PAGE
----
The first project — which the e-commerce giant calls the Amazon Solar Farm Maryland — CPV Backbone, is a massive redevelopment of a former coal mine in Garrett County, in the state’s western panhandle. The site is considered “brownfield” — land that was abandoned or underutilized due to industrial pollution — as the 120-year old mine contaminated the area with over 450,000 cubic yards of coal refuse, which has since been reclaimed by the state.
Once completed, the project, named after nearby Backbone Mountain, is expected to be the largest solar farm in Maryland with more than 300,000 panels. CPV Backbone is Amazon’s first renewable energy project on brownfield land. There are more than 450,000 brownfields across the U.S., according to the Environmental Protection Agency.
“It’s exciting to see a site that was once used to produce coal, a high-carbon fossil fuel, be repurposed into a clean energy project that will help inject tax revenue and jobs into the local community,” Nat Sahlstrom, Amazon Web Services’ head of energy, water and sustainability, said in a statement.
Maryland-based developer Competitive Power Ventures (CPV) claims the solar farm will help the area annually avoid some 133,000 tons of CO2, which it says is the equivalent of taking 26,000 cars off the road each year.
“This project is a prime example of the opportunity we have to decarbonize our economy while repurposing brownfield sites and providing economic benefits and clean energy to our host communities,” Sean Finnerty, CPV’s executive vice president of renewable energy, said.
The second renewable project, Amazon Solar Farm Maryland – Morgnec, in Kent County, is one of the company’s first agrovoltaic solar developments, meaning that the panels will coexist with agricultural crops grown beneath.
Amazon has invested much of its time and resources into its stated goals of powering all of its operations with renewables by 2025 and reaching net-zero carbon emissions by 2040. The two Maryland projects are among the nearly 80 solar and wind ventures that Amazon has invested in so far this year, as well as the nearly 480 projects that the company has globally.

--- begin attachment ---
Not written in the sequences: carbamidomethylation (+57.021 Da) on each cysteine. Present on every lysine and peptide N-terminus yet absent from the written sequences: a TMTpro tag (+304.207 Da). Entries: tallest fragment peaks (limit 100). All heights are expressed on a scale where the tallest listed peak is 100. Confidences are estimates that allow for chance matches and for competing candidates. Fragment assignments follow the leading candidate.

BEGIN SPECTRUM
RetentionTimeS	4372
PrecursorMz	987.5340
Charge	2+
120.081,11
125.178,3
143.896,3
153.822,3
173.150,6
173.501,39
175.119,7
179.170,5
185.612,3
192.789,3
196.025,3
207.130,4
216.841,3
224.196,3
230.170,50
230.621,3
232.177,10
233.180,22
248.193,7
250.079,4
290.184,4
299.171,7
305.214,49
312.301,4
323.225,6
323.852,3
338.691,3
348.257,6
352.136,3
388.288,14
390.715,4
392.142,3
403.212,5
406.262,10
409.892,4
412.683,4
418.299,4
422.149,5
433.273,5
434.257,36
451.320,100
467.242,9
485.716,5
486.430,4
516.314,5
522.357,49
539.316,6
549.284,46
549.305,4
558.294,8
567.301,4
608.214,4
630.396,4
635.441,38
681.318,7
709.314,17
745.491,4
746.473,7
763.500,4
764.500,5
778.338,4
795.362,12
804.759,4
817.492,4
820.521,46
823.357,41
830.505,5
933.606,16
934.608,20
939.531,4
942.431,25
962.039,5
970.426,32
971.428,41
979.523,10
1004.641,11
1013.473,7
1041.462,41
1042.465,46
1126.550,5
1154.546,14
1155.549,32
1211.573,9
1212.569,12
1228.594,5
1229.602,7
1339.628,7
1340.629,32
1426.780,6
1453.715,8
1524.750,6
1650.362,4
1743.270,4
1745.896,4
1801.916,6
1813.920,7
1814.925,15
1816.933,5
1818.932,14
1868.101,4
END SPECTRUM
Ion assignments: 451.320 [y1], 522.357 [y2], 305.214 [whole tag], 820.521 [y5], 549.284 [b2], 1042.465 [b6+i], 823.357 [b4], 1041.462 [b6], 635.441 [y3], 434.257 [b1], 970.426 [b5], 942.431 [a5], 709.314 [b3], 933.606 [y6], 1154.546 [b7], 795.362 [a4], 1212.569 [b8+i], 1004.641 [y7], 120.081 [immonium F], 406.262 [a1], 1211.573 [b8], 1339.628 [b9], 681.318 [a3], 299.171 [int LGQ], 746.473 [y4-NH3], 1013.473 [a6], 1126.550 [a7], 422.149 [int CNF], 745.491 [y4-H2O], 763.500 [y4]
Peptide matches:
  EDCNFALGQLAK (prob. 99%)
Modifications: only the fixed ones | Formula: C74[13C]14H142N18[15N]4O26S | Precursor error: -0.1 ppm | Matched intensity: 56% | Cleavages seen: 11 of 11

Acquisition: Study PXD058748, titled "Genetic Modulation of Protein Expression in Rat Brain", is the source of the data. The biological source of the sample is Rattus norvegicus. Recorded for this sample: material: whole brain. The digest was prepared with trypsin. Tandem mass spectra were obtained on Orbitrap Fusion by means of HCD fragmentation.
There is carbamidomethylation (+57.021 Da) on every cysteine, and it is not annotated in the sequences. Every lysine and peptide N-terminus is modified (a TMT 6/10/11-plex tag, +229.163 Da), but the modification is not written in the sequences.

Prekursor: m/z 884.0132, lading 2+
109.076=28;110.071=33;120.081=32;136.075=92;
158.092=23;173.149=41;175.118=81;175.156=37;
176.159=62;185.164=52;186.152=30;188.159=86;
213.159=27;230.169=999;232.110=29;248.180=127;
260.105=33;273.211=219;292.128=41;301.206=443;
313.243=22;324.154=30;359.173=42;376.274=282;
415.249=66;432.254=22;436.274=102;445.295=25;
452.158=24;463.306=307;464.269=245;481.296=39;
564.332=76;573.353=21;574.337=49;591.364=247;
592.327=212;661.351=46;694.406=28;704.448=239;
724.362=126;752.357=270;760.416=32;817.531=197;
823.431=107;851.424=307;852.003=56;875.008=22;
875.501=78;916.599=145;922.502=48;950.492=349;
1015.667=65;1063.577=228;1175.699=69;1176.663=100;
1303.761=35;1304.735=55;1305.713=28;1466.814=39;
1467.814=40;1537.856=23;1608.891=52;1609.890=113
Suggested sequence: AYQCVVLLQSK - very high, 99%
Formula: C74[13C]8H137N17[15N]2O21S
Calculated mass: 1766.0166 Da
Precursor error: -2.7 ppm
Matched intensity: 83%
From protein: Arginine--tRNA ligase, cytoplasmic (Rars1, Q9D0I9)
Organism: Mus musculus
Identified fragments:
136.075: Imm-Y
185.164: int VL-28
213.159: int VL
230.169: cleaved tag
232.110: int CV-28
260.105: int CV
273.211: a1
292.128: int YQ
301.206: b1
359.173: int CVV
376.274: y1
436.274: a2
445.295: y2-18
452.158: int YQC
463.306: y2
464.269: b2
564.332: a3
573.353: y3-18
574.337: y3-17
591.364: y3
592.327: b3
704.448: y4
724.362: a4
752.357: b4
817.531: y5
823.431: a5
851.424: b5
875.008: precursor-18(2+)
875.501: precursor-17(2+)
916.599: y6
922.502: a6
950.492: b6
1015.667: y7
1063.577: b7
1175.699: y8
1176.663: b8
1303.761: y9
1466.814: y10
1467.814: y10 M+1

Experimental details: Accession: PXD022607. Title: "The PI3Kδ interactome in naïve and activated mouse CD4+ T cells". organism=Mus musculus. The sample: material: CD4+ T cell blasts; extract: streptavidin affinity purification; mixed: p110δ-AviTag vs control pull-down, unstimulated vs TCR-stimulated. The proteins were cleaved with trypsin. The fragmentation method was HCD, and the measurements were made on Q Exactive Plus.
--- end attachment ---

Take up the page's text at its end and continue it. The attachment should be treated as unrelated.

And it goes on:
Amazon officially started opening its second headquarters in Arlington, Va., in June, touting that its campus would be one of the most climate-friendly ever seen in the region.
Yet the company has its share of critics. Amazon Web Services and Virginia Gov. Glenn Youngkin announced earlier this year plans to invest $35 billion to expand the company’s data center footprint in Northern Virginia by 2035, which prompted a backlash due to the stiff power and water needs that such facilities require to function and their impact on local communities.
Nick Trombola can be reached at NTrombola@commercialobserver.com.
Robert Khodadadian has long had a simple philosophy about selling real estate. The way he sees it, there are approximately a million buildings in the city, and the broker that gets to sell any one among the multitude that will hit the auctioning block at a given moment is, sometimes, simply the person who happens to pitch their services to the right seller at the right time.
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